Sunday, October 18

Mixed news - paints and plastics

After a year or so trying out eco paints, two paints seem to be holding up well, whilst one isn't doing as well as the other two. Earthborn Emulsion used in the laundry room area and Auro gloss paint used on the kitchen woodwork (doors and door frames) are both doing well.

However the use of Nature Paint (the powder in a paper bag) in a steamy area is looking like it might have been a mistake. This was a bit of gamble since the paint wasn't designed for 'damp' areas, hence any fault is probably mine. In areas where steam has been present around the cooker and kettle, the paint has cracked and flaked a bit. It could be that next year I might have to consider replacing it with either standard emulsion suitable for kitchens or possibly a more robust eco-friendly paint.

I have recently come across some products made from a new robust biodegradable plastic. Called Ecogen, the plastic is a bio-engineered material produced using bacteria fed on cornstarch sugars in a fermentation process. The plastic is only biodegradable in soil or compost and takes 6 to 9 months to decompose (compared to hundreds of years (at least) for most petrochemical based plastics). However in normal household conditions the plastic remains robust.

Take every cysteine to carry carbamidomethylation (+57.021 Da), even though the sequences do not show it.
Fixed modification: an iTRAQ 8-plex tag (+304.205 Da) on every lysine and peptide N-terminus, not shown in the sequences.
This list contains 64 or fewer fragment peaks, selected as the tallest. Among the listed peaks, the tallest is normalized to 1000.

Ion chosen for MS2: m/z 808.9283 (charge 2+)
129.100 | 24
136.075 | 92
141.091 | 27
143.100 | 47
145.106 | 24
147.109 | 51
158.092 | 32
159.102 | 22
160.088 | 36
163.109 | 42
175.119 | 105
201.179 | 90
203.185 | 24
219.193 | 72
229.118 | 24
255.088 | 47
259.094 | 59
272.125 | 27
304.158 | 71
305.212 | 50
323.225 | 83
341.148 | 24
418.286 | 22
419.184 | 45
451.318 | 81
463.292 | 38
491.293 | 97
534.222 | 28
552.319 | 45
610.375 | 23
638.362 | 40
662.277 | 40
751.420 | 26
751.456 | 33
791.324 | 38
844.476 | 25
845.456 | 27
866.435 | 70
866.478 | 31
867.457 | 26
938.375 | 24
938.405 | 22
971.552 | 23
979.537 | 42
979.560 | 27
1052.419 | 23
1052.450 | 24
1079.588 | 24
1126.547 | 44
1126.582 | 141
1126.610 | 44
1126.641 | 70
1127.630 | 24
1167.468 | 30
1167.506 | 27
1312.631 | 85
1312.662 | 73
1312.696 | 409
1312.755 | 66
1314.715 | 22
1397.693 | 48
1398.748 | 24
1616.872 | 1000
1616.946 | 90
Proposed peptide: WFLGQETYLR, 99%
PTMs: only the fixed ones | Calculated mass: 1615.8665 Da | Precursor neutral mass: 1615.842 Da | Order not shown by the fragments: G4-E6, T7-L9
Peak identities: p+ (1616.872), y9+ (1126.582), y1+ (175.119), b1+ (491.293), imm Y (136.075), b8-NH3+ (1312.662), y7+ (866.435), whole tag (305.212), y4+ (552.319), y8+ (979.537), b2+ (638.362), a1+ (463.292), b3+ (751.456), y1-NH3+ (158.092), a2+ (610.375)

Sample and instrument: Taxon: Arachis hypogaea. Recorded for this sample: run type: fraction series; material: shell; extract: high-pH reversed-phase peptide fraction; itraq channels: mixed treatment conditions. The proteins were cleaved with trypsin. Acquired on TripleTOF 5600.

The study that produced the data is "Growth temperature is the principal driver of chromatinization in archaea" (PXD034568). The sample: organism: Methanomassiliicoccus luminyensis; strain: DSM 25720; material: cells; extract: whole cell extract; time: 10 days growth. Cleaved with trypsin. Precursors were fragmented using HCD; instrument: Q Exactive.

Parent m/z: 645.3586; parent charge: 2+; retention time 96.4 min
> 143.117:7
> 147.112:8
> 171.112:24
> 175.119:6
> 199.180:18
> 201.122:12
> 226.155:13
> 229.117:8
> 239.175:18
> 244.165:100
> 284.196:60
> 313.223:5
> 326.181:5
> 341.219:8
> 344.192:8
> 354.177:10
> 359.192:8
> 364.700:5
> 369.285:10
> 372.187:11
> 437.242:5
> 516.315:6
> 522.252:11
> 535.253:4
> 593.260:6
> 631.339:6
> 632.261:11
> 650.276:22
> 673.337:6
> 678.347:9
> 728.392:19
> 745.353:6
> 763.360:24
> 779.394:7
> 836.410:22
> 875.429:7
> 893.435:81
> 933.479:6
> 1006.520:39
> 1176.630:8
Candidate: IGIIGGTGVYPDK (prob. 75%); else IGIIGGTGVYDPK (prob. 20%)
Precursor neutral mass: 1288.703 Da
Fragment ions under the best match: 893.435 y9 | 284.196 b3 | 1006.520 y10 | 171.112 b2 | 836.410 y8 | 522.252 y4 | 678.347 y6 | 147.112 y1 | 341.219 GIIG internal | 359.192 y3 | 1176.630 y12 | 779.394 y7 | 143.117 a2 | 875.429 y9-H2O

Currently the company produces bathroom products (soap dishes, toothbrush holders etc.) which are available from Natural Collection.


Anonymous said...

We made plastics at school using potatoes and glycerol.

The chemistry is really interesting. We buried a couple over the summer and within a few weeks they were all but gone.

Once the price of oil gets to rediculous levels we'll be using these plastics far more out of necessity.


TheVille said...

I remember a teacher showing us how nylon was made or at least how polymers were made.

The Ecogen products seem to be quite reasonably priced. About £5 for a soap dish.
OK, so you might get a plastic one for £1 in a 'Pound' shop. But considering the material is new and has some 'value' in that it is a new type of material, I thought £5 was quite good, assuming it lasted a long time.

The bathroom is also probably the most inhospitable place in a home for materials, so the plastic must be quite robust.